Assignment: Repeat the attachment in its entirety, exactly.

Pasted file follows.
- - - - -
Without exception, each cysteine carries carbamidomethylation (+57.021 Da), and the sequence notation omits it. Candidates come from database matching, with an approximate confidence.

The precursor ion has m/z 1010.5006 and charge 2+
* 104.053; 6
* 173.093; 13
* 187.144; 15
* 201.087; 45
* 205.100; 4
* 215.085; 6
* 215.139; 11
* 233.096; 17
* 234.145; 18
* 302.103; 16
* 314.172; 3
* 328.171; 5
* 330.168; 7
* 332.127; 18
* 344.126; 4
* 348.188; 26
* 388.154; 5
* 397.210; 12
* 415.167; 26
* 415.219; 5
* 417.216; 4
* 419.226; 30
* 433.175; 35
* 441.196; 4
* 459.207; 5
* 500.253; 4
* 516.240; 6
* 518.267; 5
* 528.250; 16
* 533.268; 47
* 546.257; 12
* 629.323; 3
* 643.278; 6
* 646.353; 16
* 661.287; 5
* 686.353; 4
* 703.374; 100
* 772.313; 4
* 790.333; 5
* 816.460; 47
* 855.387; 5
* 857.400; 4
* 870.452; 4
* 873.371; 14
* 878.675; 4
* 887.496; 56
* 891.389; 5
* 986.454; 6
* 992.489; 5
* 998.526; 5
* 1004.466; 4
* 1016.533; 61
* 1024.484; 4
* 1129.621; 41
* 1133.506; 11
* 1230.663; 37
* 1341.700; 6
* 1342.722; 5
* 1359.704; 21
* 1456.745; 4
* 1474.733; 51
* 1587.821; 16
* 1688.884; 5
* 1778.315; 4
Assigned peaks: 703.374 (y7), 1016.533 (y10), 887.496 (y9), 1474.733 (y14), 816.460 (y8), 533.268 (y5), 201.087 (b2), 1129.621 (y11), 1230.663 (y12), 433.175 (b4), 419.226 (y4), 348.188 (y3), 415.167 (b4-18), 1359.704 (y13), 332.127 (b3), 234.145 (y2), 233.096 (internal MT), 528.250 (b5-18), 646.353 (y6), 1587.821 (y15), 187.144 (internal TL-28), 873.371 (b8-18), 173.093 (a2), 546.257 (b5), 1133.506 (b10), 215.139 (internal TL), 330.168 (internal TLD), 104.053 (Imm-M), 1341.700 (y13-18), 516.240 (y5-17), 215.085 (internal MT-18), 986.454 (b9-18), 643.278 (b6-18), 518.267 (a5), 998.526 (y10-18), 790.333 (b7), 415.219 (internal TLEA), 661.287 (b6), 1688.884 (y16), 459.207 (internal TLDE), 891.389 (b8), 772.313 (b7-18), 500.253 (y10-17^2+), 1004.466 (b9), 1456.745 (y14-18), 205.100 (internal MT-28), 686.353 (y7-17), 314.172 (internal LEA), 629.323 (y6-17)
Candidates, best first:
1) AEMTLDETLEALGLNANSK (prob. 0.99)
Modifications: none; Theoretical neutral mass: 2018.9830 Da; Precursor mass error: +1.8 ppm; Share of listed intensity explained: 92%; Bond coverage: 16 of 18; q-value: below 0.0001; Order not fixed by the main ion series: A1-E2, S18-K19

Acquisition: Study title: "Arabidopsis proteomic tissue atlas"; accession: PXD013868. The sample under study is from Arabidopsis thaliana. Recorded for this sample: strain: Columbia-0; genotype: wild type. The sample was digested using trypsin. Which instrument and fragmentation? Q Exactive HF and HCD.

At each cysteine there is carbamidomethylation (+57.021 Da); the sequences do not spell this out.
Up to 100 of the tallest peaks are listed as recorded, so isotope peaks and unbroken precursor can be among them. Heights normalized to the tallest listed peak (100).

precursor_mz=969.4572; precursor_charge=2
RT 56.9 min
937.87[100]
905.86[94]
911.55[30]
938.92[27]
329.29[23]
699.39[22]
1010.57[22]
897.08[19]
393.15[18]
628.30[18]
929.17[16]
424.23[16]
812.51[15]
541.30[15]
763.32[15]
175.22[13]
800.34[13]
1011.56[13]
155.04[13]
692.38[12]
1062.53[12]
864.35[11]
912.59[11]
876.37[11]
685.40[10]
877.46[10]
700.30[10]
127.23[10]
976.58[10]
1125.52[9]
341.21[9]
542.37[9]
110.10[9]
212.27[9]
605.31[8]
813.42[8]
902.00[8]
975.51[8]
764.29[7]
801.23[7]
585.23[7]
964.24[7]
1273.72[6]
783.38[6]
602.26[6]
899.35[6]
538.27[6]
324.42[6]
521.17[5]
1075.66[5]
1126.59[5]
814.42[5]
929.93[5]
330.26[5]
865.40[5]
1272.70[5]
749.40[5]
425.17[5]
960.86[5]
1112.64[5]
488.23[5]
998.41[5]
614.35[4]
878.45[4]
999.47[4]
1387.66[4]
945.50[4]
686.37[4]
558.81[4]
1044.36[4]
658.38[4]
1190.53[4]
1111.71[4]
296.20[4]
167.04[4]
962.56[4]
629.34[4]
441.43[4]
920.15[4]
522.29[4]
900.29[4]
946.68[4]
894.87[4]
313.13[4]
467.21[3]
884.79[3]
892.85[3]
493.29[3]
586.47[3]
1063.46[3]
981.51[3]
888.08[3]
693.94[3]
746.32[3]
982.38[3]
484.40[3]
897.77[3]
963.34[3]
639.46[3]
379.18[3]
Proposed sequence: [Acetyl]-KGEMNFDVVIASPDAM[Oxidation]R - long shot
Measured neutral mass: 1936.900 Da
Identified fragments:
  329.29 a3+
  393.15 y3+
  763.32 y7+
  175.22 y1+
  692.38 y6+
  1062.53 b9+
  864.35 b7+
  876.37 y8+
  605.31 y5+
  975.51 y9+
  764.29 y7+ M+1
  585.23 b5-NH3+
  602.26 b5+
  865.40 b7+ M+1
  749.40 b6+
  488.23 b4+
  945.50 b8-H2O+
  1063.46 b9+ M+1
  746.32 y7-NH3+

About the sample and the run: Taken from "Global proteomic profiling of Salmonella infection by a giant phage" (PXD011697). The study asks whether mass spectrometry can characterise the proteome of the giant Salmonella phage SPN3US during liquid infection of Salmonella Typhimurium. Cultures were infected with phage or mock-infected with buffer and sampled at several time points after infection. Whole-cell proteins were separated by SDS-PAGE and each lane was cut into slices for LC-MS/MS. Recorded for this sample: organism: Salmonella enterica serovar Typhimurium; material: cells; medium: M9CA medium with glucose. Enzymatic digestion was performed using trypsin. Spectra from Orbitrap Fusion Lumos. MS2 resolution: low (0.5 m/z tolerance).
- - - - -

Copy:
Without exception, each cysteine carries carbamidomethylation (+57.021 Da), and the sequence notation omits it. Candidates come from database matching, with an approximate confidence.

The precursor ion has m/z 1010.5006 and charge 2+
* 104.053; 6
* 173.093; 13
* 187.144; 15
* 201.087; 45
* 205.100; 4
* 215.085; 6
* 215.139; 11
* 233.096; 17
* 234.145; 18
* 302.103; 16
* 314.172; 3
* 328.171; 5
* 330.168; 7
* 332.127; 18
* 344.126; 4
* 348.188; 26
* 388.154; 5
* 397.210; 12
* 415.167; 26
* 415.219; 5
* 417.216; 4
* 419.226; 30
* 433.175; 35
* 441.196; 4
* 459.207; 5
* 500.253; 4
* 516.240; 6
* 518.267; 5
* 528.250; 16
* 533.268; 47
* 546.257; 12
* 629.323; 3
* 643.278; 6
* 646.353; 16
* 661.287; 5
* 686.353; 4
* 703.374; 100
* 772.313; 4
* 790.333; 5
* 816.460; 47
* 855.387; 5
* 857.400; 4
* 870.452; 4
* 873.371; 14
* 878.675; 4
* 887.496; 56
* 891.389; 5
* 986.454; 6
* 992.489; 5
* 998.526; 5
* 1004.466; 4
* 1016.533; 61
* 1024.484; 4
* 1129.621; 41
* 1133.506; 11
* 1230.663; 37
* 1341.700; 6
* 1342.722; 5
* 1359.704; 21
* 1456.745; 4
* 1474.733; 51
* 1587.821; 16
* 1688.884; 5
* 1778.315; 4
Assigned peaks: 703.374 (y7), 1016.533 (y10), 887.496 (y9), 1474.733 (y14), 816.460 (y8), 533.268 (y5), 201.087 (b2), 1129.621 (y11), 1230.663 (y12), 433.175 (b4), 419.226 (y4), 348.188 (y3), 415.167 (b4-18), 1359.704 (y13), 332.127 (b3), 234.145 (y2), 233.096 (internal MT), 528.250 (b5-18), 646.353 (y6), 1587.821 (y15), 187.144 (internal TL-28), 873.371 (b8-18), 173.093 (a2), 546.257 (b5), 1133.506 (b10), 215.139 (internal TL), 330.168 (internal TLD), 104.053 (Imm-M), 1341.700 (y13-18), 516.240 (y5-17), 215.085 (internal MT-18), 986.454 (b9-18), 643.278 (b6-18), 518.267 (a5), 998.526 (y10-18), 790.333 (b7), 415.219 (internal TLEA), 661.287 (b6), 1688.884 (y16), 459.207 (internal TLDE), 891.389 (b8), 772.313 (b7-18), 500.253 (y10-17^2+), 1004.466 (b9), 1456.745 (y14-18), 205.100 (internal MT-28), 686.353 (y7-17), 314.172 (internal LEA), 629.323 (y6-17)
Candidates, best first:
1) AEMTLDETLEALGLNANSK (prob. 0.99)
Modifications: none; Theoretical neutral mass: 2018.9830 Da; Precursor mass error: +1.8 ppm; Share of listed intensity explained: 92%; Bond coverage: 16 of 18; q-value: below 0.0001; Order not fixed by the main ion series: A1-E2, S18-K19

Acquisition: Study title: "Arabidopsis proteomic tissue atlas"; accession: PXD013868. The sample under study is from Arabidopsis thaliana. Recorded for this sample: strain: Columbia-0; genotype: wild type. The sample was digested using trypsin. Which instrument and fragmentation? Q Exactive HF and HCD.

At each cysteine there is carbamidomethylation (+57.021 Da); the sequences do not spell this out.
Up to 100 of the tallest peaks are listed as recorded, so isotope peaks and unbroken precursor can be among them. Heights normalized to the tallest listed peak (100).

precursor_mz=969.4572; precursor_charge=2
RT 56.9 min
937.87[100]
905.86[94]
911.55[30]
938.92[27]
329.29[23]
699.39[22]
1010.57[22]
897.08[19]
393.15[18]
628.30[18]
929.17[16]
424.23[16]
812.51[15]
541.30[15]
763.32[15]
175.22[13]
800.34[13]
1011.56[13]
155.04[13]
692.38[12]
1062.53[12]
864.35[11]
912.59[11]
876.37[11]
685.40[10]
877.46[10]
700.30[10]
127.23[10]
976.58[10]
1125.52[9]
341.21[9]
542.37[9]
110.10[9]
212.27[9]
605.31[8]
813.42[8]
902.00[8]
975.51[8]
764.29[7]
801.23[7]
585.23[7]
964.24[7]
1273.72[6]
783.38[6]
602.26[6]
899.35[6]
538.27[6]
324.42[6]
521.17[5]
1075.66[5]
1126.59[5]
814.42[5]
929.93[5]
330.26[5]
865.40[5]
1272.70[5]
749.40[5]
425.17[5]
960.86[5]
1112.64[5]
488.23[5]
998.41[5]
614.35[4]
878.45[4]
999.47[4]
1387.66[4]
945.50[4]
686.37[4]
558.81[4]
1044.36[4]
658.38[4]
1190.53[4]
1111.71[4]
296.20[4]
167.04[4]
962.56[4]
629.34[4]
441.43[4]
920.15[4]
522.29[4]
900.29[4]
946.68[4]
894.87[4]
313.13[4]
467.21[3]
884.79[3]
892.85[3]
493.29[3]
586.47[3]
1063.46[3]
981.51[3]
888.08[3]
693.94[3]
746.32[3]
982.38[3]
484.40[3]
897.77[3]
963.34[3]
639.46[3]
379.18[3]
Proposed sequence: [Acetyl]-KGEMNFDVVIASPDAM[Oxidation]R - long shot
Measured neutral mass: 1936.900 Da
Identified fragments:
  329.29 a3+
  393.15 y3+
  763.32 y7+
  175.22 y1+
  692.38 y6+
  1062.53 b9+
  864.35 b7+
  876.37 y8+
  605.31 y5+
  975.51 y9+
  764.29 y7+ M+1
  585.23 b5-NH3+
  602.26 b5+
  865.40 b7+ M+1
  749.40 b6+
  488.23 b4+
  945.50 b8-H2O+
  1063.46 b9+ M+1
  746.32 y7-NH3+

About the sample and the run: Taken from "Global proteomic profiling of Salmonella infection by a giant phage" (PXD011697). The study asks whether mass spectrometry can characterise the proteome of the giant Salmonella phage SPN3US during liquid infection of Salmonella Typhimurium. Cultures were infected with phage or mock-infected with buffer and sampled at several time points after infection. Whole-cell proteins were separated by SDS-PAGE and each lane was cut into slices for LC-MS/MS. Recorded for this sample: organism: Salmonella enterica serovar Typhimurium; material: cells; medium: M9CA medium with glucose. Enzymatic digestion was performed using trypsin. Spectra from Orbitrap Fusion Lumos. MS2 resolution: low (0.5 m/z tolerance).